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The Secret to Southern Biscuits: Buttermilk Powder

If you've ever tried your hand at true southern biscuits, you might have looked up a recipe and seen an ingredient you've never used before: buttermilk powder. Essentially a cousin to the liquid buttermilk you're likely more used to, powdered buttermilk can be just as good — if not better! — for certain baking purposes.

What is Buttermilk Powder?

Buttermilk powder is just buttermilk that's been made into a powder. Real buttermilk might reign supreme in many ways, but sometimes you can't use up a whole gallon of buttermilk but want to have something similar on hand when a recipe calls for it.

It's a great product you can find in most grocery stores and is obviously more shelf-stable than fresh buttermilk. Saco cultured buttermilk blend is a common one you'll see while shopping or you can even get it on Amazon.

To use the milk powder as a replacement for a quart of buttermilk, you just have to mix the dry buttermilk with a cup of water. It's that easy!

What Can You Make With It?

Buttermilk powder can make baked goods like buttermilk biscuits — basically, whenever you need a cup of buttermilk and don't have it, you can substitute it with dried buttermilk powder instead.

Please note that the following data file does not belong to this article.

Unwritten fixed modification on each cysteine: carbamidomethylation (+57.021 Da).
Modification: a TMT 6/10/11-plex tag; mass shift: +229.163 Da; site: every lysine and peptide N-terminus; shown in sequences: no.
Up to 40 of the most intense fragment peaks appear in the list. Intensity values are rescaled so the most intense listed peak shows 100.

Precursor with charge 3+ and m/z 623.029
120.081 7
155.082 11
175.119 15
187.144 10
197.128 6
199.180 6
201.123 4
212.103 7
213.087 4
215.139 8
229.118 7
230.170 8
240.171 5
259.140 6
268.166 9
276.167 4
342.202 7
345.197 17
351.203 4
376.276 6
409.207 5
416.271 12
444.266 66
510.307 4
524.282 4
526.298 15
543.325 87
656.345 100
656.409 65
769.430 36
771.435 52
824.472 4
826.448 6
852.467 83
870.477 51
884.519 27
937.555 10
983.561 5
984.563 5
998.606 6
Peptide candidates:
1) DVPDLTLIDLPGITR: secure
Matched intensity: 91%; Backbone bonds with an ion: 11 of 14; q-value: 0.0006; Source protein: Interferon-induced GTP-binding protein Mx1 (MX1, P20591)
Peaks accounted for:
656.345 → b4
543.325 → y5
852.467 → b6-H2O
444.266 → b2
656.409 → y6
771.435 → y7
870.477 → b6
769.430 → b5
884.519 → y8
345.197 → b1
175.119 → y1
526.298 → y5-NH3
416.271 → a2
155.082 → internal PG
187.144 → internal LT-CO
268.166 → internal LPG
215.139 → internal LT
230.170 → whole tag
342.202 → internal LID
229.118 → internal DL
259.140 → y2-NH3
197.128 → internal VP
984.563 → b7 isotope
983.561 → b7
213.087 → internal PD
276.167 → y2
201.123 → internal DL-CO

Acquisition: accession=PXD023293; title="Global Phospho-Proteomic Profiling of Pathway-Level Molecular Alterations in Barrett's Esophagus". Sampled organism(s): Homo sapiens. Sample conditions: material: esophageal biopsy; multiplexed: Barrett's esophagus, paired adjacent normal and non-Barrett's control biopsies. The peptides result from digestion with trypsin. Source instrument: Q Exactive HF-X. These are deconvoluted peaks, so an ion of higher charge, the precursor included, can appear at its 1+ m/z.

It can also help with leavening in your pancake mix for buttermilk pancakes because the acidity will react with the baking powder or baking soda. It's great for keeping recipes generally low fat because it won't add extra fat the way another substitute like sweet cream might.

You can also use buttermilk powder on other dishes like on produce with salt or in dips and spreads. For instance, you can try adding it to salad dressings like ranch dressing, or to a marinade, or to a dip that sometimes calls for dry ingredients like one that involves sour cream and spices.

You can use this dry milk ingredient in place of regular buttermilk for a lot of recipes, and it's still a great source of calcium. It's got a good shelf life, and some people swear by its use in certain recipes like ones for southern biscuits. What's not to like?

Watch: 20 Last-Minute Ingredient Substitutions You Already Have on Hand